Singles need at least $545,000 in savings and couples around $640,000 in order to live a ‘comfortable’ lifestyle.
Singles need at least $545,000 in savings and couples around $640,000 in order to live a ‘comfortable’ lifestyle.

REVEALED: How much a 'comfortable' retirement costs

THE cost of living in retirement is on the rise, with predictions that singles need at least $545,000 in savings and couples around $640,000 in order to live a 'comfortable' lifestyle.

However, those figures relate only to household expenditure and are based on retirees who own their own home, meaning the figures would be dramatically higher for those that do not own their own property.

According to the Association of Superannuation Funds of Australia (ASFA), the rise in the cost of living a comfortable life in retirement actually outpaced inflation in the September quarter.

The ASFA said couples aged around 65 who wanted to live a 'comfortable' retirement needed to spend $59,619 per year and singles $43,372 - 0.8% higher for both compared to the previous quarter.

Budgets for older retirees (those aged 85 and over) increased even further, by 0.9%.

These increases outpaced the Consumer Price Index (CPI) which rose 0.7% in the September 2016 quarter, according to the latest Australian Bureau of Statistics figures.

The most significant price rises were for fruit (+19.5%), vegetables (+5.9%), electricity (+5.4%) and property rates and charges (+4.0%).

The most significant offsetting price falls were automotive fuel (-2.9%) and telecommunication equipment and services (-2.5%).

ASFA CEO Dr Martin Fahy said: "The increase in cost of living in retirement highlights the need for saving an adequate amount for retirement.

"In order to achieve a comfortable standard of living in retirement, an individual requires a minimum of around $545,000 and a couple around $640,000."

Currently, less than 20% of single people aged more than 65 are able to support a standard of living at or above the ASFA 'comfortable level'. Only around 30% of all couples are able to support a standard of living at that level.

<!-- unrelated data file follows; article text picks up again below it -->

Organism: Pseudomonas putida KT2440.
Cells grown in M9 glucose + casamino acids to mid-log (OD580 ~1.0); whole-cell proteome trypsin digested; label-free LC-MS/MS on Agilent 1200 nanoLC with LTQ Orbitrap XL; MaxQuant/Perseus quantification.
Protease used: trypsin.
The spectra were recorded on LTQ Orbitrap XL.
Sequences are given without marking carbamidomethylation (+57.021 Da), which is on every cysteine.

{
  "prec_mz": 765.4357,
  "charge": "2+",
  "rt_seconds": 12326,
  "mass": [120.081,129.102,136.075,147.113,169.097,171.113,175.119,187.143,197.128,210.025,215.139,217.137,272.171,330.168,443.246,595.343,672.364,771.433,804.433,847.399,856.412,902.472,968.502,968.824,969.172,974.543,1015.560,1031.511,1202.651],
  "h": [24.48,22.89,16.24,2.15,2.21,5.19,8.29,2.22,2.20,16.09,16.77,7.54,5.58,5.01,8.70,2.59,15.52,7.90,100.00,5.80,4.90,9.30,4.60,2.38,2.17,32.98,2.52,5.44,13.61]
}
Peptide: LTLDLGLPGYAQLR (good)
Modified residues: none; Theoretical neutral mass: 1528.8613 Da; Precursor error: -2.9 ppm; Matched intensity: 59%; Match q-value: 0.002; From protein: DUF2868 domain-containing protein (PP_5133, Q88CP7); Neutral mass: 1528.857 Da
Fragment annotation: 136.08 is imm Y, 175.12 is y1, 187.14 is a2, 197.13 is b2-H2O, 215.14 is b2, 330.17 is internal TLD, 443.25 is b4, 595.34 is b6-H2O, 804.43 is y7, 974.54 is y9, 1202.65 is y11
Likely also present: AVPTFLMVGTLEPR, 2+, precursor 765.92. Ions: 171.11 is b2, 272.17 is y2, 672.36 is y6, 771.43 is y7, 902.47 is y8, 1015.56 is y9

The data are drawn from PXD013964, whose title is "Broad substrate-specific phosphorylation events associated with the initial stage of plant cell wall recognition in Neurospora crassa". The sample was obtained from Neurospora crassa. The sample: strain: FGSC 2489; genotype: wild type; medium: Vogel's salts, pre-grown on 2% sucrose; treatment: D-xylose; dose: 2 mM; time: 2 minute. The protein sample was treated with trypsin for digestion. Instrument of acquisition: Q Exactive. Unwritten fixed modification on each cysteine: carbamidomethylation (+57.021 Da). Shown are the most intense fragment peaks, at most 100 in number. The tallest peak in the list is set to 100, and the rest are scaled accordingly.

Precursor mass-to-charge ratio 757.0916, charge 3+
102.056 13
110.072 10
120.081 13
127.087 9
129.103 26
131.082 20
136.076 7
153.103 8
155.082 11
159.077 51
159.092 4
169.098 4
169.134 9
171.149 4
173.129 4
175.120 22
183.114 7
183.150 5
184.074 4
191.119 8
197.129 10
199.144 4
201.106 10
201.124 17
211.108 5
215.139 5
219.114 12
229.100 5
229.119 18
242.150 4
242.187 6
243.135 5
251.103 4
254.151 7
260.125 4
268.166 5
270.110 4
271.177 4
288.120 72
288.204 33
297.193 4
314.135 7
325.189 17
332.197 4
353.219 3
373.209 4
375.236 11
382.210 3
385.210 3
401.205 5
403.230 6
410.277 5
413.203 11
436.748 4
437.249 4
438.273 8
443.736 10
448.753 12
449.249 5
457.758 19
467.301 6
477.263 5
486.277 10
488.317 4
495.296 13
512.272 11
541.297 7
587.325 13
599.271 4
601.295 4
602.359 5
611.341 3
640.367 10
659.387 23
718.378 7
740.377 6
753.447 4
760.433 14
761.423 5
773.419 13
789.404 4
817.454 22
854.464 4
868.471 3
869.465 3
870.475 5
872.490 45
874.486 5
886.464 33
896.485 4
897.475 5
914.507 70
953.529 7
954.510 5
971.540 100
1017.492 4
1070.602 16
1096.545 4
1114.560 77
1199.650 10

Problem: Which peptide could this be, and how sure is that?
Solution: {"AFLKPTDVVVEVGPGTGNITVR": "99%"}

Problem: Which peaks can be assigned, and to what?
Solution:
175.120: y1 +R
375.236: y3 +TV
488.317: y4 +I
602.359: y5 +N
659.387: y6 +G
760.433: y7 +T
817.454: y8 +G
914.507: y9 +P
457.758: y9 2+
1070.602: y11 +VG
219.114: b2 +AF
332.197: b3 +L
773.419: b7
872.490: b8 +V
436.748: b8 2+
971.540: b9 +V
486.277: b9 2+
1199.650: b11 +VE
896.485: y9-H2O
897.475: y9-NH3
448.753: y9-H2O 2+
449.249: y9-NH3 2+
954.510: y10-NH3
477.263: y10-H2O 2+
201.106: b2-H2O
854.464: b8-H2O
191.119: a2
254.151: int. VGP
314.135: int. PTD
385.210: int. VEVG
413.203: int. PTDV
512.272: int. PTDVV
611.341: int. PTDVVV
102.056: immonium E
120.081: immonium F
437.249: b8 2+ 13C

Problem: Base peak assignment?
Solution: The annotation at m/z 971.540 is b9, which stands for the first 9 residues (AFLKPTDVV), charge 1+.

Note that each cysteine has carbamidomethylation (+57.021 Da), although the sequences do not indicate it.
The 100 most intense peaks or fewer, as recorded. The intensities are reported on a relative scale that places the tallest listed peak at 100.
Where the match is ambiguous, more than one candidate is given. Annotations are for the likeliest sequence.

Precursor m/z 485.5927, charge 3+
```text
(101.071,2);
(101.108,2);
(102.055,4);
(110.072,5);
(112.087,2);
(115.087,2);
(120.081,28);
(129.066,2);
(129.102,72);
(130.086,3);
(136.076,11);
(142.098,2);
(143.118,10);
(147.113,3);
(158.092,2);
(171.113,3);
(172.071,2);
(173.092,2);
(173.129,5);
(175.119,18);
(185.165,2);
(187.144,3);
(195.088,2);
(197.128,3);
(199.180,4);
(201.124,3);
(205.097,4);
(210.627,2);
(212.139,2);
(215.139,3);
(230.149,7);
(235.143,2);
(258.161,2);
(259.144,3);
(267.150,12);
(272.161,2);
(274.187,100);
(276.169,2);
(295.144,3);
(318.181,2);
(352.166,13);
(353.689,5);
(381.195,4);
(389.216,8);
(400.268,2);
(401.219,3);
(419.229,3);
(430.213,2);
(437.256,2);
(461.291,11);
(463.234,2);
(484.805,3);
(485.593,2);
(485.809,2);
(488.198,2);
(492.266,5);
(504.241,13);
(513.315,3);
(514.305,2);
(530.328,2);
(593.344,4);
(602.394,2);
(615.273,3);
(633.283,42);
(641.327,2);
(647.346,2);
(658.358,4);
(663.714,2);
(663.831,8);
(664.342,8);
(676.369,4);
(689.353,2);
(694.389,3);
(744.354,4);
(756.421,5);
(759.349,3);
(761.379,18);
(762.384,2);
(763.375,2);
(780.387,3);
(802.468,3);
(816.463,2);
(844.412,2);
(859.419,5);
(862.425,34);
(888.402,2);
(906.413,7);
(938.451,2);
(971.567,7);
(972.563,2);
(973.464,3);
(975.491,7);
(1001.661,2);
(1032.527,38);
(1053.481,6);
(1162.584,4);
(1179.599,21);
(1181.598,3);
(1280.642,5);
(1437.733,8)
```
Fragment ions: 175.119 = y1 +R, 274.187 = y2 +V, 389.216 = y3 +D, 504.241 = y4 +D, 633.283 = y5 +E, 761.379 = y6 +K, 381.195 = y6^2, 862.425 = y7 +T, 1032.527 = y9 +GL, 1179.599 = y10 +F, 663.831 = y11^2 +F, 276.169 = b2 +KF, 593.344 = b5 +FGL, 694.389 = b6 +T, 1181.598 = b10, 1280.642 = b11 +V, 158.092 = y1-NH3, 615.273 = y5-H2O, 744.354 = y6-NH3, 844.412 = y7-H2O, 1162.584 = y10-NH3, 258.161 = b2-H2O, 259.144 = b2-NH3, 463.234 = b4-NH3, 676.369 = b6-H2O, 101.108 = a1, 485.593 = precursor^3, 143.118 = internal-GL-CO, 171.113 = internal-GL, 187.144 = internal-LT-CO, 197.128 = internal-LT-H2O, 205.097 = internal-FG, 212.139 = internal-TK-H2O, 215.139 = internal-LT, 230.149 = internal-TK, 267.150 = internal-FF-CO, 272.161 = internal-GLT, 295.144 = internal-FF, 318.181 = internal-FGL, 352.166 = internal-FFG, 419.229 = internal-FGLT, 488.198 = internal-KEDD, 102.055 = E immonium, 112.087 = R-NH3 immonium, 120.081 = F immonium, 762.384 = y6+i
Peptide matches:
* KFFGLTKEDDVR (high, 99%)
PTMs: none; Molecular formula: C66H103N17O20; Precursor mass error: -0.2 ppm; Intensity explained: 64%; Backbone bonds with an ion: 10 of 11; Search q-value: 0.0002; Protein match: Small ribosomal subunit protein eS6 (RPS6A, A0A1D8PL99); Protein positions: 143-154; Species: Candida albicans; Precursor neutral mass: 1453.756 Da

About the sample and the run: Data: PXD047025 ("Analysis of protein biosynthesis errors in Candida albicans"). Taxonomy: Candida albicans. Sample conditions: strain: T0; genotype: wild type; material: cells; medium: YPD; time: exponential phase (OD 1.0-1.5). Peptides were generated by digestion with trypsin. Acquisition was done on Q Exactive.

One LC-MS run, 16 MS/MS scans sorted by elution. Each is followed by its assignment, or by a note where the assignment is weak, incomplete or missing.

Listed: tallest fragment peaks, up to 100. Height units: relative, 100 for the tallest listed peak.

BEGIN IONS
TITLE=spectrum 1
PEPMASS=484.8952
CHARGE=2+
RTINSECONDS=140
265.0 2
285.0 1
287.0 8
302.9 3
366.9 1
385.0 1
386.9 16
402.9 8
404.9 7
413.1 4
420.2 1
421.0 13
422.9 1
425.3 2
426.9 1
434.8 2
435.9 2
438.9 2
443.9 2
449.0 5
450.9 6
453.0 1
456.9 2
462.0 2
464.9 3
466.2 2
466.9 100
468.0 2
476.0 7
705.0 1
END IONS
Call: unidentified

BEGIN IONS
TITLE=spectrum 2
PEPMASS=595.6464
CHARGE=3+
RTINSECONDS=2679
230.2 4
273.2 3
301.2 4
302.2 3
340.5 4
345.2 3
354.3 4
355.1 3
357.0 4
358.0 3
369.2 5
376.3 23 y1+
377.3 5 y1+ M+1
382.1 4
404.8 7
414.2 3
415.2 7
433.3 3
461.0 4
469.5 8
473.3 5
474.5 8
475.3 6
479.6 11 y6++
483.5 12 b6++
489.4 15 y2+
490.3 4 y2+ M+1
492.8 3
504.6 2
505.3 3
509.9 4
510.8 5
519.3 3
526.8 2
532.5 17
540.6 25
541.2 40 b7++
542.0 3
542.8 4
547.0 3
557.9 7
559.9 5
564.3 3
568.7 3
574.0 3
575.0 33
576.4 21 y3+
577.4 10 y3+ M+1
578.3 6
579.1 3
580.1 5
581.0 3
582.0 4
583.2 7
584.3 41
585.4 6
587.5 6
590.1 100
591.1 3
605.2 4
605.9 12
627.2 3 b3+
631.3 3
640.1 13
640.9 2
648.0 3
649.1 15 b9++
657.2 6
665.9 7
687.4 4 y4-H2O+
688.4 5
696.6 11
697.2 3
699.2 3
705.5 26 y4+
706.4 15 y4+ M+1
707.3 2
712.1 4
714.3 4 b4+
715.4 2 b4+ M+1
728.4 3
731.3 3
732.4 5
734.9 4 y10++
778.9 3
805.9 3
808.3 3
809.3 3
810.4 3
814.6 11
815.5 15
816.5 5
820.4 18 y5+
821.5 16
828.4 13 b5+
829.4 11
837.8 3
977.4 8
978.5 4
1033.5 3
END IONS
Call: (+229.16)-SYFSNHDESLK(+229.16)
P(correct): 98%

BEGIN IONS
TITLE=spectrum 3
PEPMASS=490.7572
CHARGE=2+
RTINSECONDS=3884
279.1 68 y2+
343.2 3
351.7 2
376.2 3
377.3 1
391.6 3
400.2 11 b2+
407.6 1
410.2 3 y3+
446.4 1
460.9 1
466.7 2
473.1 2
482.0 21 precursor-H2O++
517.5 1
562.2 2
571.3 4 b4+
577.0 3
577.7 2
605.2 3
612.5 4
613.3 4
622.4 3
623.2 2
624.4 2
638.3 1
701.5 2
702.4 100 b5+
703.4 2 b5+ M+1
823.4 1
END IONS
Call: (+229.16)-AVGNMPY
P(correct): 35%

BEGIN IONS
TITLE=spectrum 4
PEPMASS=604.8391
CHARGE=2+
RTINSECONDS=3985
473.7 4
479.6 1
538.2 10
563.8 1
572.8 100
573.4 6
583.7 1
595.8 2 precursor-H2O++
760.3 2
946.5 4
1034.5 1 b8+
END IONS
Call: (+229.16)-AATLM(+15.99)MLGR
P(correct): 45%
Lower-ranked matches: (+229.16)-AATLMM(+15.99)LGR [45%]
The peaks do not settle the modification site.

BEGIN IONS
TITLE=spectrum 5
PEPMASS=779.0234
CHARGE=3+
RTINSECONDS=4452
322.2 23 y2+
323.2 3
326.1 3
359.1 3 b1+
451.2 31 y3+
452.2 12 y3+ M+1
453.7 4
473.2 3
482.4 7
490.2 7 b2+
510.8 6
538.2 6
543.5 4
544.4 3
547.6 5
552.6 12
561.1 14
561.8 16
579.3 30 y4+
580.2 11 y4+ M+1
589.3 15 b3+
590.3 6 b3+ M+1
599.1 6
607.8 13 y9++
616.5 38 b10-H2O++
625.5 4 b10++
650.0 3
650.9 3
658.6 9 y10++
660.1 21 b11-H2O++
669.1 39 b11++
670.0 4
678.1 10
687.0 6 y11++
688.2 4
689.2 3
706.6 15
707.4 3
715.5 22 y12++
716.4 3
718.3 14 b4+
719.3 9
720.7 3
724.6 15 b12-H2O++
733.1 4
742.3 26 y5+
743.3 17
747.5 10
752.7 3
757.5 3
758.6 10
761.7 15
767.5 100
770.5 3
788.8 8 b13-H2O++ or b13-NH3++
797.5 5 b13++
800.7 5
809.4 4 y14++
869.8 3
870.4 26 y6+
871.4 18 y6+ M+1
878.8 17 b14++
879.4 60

Dr Fahy said the percentages would be lifted to 50% or more of retirees, provided the rate of compulsory contributions rose to 12% and individuals made voluntary contributions.

In calculating the lump sums needed, ASFA has revised downwards its previously assumed long-term nominal investment return from 7% a year to 6% a year, while at the same time reducing the assumed growth in future community living standards from 3.75% to 2.75% a year, in line with recent subdued average wages growth in Australia.

The availability of pensioner concessions and discounts is very important for many retirees, helping them to meet what are often substantial fixed or largely unavoidable costs in retirement.

For instance, in NSW, a pensioner concession card is estimated to save retirees about $1,470 a year, according to ASFA calculations.

The sum includes a $630 reduction in water, sewerage and stormwater charges, a $300 discount on car registration, $250 discount on council rates, $235 discount on electricity and a $55 discount on the pensioner's driver's licence fee.

A Telstra fixed line customer can also get up to $180 a year in discounts on call and access charges.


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